Under the requirements of the Postage Accountability and Enhancement Act (PAEA) of 2006, the Postal Regulatory Commission (PRC) is reviewing the way the United States Postal Service (USPS) sets postage rates. Under the PAEA, the USPS can’t raise postage rates for market dominant products above the rate of inflation as determined by the Consumer Price Index (CPI). The price cap was a bad idea in 2006, remains a bad idea in 2017, and should be ended by the PRC.
Market dominant products are the types of products most people think about if you use the word “mail”. The category includes First-Class Mail, USPS Marketing Mail (formerly Standard Mail), Periodical Mail, Package Services, and special services like Certified Mail, Registered Mail, etc. These are products that are protected by the twin laws that provide a postal monopoly on the mailbox, along with the requirement of universal service to all addresses.
One of the stated reasons for the cap was that mailers don’t have a choice for these products. While companies like FedEx and UPS compete for overnight deliveries and small packages, only the USPS can deliver the market dominant products. A cap was needed to protect the mailers.
The CPI is a poor choice for an index for postage rates. First, the CPI is based on a basket of good used by consumers – food, fuel, electricity, vehicles (new and used), apparel, medical care, shelter and transportation services. During the 12 months ending in February 2017, the computed price increase for all items was 2.7% (source – Bureau of Labor Statistics - bls.gov).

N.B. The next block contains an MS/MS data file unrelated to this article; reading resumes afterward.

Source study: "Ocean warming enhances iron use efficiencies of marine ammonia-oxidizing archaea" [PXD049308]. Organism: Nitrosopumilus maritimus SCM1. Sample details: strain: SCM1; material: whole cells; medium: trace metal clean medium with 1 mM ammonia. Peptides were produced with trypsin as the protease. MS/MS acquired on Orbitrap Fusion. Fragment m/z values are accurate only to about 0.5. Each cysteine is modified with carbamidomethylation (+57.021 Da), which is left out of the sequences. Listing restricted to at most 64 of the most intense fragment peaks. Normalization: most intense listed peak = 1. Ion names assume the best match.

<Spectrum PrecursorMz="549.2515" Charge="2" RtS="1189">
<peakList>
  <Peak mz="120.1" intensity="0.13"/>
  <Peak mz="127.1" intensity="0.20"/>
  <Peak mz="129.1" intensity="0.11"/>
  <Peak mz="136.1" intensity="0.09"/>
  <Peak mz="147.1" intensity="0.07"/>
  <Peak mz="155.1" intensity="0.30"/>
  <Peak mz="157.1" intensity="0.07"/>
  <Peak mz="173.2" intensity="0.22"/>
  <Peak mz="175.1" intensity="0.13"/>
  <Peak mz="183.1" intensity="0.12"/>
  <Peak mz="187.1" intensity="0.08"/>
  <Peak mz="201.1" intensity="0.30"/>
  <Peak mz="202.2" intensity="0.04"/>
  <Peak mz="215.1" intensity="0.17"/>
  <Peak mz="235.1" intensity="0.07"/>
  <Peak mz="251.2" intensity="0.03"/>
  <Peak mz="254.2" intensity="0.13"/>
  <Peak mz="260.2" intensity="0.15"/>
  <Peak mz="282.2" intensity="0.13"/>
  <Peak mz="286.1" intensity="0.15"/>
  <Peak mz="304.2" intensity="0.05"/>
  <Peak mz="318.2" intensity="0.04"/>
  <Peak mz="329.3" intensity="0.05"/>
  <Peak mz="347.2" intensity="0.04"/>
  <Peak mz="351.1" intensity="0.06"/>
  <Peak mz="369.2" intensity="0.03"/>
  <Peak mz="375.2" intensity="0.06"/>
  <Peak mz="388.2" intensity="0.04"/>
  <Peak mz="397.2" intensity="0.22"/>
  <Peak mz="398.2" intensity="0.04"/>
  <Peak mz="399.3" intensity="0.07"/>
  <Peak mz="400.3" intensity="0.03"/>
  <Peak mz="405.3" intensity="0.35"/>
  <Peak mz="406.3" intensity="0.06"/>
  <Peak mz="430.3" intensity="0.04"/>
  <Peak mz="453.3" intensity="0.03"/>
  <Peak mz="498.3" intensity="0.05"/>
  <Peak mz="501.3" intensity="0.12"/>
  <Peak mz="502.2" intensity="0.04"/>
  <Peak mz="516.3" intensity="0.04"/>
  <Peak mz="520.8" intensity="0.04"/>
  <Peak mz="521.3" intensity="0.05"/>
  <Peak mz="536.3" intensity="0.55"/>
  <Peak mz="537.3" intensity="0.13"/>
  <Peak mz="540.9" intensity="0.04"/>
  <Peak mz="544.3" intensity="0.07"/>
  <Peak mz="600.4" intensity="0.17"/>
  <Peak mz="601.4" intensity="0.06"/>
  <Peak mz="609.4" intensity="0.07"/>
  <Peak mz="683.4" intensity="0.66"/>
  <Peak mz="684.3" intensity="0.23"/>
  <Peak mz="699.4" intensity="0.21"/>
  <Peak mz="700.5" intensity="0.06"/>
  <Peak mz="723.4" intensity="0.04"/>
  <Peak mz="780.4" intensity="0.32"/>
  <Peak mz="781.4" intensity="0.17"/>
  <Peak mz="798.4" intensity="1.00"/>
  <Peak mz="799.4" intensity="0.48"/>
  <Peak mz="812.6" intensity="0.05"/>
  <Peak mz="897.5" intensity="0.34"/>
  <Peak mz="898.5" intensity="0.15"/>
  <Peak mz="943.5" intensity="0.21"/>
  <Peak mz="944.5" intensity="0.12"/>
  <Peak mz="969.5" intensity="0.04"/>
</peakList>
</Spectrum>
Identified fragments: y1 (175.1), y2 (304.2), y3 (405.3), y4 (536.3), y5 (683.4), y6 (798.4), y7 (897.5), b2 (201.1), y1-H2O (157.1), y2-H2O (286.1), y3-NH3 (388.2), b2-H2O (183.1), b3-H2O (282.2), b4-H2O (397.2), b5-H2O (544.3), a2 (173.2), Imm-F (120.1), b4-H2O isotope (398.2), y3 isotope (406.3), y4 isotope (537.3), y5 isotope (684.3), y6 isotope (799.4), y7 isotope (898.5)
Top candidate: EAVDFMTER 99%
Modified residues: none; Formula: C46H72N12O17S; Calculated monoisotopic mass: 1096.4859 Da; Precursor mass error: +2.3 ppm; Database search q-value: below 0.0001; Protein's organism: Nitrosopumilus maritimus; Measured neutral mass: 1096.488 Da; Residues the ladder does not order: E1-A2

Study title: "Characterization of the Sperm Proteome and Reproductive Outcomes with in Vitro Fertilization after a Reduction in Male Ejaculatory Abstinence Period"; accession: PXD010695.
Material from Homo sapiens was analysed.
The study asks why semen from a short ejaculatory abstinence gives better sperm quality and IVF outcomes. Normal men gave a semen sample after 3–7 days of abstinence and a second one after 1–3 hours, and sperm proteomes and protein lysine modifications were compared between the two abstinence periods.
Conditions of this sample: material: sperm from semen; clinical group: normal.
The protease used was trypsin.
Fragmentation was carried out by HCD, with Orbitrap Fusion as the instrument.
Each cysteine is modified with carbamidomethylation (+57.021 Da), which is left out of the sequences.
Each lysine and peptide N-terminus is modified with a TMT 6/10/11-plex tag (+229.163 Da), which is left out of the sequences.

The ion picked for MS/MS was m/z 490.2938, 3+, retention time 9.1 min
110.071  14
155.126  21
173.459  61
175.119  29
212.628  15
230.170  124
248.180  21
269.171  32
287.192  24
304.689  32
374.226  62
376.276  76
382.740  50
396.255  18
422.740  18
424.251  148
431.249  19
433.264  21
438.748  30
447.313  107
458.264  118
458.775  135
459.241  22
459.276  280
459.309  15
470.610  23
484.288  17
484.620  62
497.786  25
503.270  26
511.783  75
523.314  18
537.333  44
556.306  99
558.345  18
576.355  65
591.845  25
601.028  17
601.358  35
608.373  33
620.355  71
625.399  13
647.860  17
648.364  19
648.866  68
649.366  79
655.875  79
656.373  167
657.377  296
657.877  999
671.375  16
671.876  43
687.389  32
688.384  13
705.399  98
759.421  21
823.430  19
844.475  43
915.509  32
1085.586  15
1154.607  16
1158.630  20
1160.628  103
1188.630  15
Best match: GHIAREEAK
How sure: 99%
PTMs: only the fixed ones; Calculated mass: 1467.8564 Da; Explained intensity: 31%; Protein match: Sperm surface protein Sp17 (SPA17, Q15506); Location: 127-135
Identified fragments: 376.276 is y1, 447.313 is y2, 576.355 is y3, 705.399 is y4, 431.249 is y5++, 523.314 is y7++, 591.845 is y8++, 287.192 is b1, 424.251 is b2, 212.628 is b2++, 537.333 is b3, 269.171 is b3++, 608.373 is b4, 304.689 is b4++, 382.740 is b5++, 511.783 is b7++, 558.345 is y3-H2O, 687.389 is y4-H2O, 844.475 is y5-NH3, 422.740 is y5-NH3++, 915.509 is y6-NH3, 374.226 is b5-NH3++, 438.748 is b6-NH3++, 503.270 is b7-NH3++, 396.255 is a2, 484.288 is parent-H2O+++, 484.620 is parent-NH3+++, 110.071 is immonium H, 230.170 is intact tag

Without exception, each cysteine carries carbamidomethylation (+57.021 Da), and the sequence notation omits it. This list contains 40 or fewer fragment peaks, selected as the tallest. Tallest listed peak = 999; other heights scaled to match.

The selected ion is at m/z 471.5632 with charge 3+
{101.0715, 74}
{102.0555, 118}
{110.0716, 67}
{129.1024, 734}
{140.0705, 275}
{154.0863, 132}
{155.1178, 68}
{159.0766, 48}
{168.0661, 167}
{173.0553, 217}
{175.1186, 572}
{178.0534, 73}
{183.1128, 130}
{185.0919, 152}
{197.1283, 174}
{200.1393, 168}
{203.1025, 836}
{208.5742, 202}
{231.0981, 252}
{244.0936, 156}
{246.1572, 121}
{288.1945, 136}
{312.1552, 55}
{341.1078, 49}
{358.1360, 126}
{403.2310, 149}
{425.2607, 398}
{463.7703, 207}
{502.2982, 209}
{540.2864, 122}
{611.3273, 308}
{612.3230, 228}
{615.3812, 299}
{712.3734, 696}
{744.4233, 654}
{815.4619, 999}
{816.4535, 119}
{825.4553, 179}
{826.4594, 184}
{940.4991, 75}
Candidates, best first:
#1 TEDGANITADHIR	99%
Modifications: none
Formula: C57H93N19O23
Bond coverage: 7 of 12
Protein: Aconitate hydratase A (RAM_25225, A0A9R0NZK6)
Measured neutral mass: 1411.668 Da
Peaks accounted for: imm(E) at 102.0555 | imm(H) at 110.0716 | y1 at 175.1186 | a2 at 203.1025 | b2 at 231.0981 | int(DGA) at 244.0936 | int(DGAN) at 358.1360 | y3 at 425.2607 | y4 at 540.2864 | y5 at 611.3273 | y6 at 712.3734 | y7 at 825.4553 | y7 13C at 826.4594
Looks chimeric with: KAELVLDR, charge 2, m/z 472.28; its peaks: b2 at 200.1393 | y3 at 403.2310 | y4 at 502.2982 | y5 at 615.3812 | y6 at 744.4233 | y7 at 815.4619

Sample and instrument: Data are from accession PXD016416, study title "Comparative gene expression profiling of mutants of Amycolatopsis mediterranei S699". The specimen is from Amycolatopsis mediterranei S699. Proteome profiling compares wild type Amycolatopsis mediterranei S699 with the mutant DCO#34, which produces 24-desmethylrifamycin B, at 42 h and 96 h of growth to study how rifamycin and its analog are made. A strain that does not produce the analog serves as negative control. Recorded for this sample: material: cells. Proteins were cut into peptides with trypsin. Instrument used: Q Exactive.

However, during that same period the price index for gasoline rose 30.7%. The USPS has over 200,000 vehicles moving mail every day. The price of gas has a far greater impact on the operational costs of the USPS than the stable price of food.
Also, most postage isn’t paid by consumers, it’s paid by companies. Less than 28% of the USPS’s $68 billion revenue is derived from their retail operations, and less than 21% of the over 200 billion pieces of mail was single-piece. Most mail is created by companies and sent to their customers and subscribers.
Opponents to lifting the cap are raising the tired “death spiral” refrain heard so often in the past. “If rates go up, companies will mail less or switch to e-mail.” Poppycock. In the past, there’s never been a significant drop in mail volumes after a rate increase. Drops in mail volumes are either due to larger economic issues or technological shifts.
The diversion of physical mail to electronic communication is real – but it’s not tied to postage rates. The majority of consumers – of all ages – still prefer to receive a physical mail piece. Companies often see considerable savings when they launch an electronic option, but after the first wave of adoption, the pace of change slows significantly. For the last 5 years, the volumes of commercial, presorted First-Class Mail have dropped less than 1% a year.
Lifting the cap doesn’t give the USPS a free-hand in setting rates. Any proposed increase must be approved by the PRC – and that isn’t a rubber stamp. Also, the USPS leadership, including Postmaster General Brennan, want to grow the business of mail. Drastic increases won’t help them reach that goal.
The USPS has worked hard to increase efficiencies, and more work still needs to be done. However, hampered by a Congress that can’t pass meaningful postal reform, even those efforts are limited. At the same time, aging delivery vehicles and other equipment need to be replaced.
Creating a stronger USPS for the future means giving them a stronger financial footing. Ending the CPI cap is the first step in the right direction.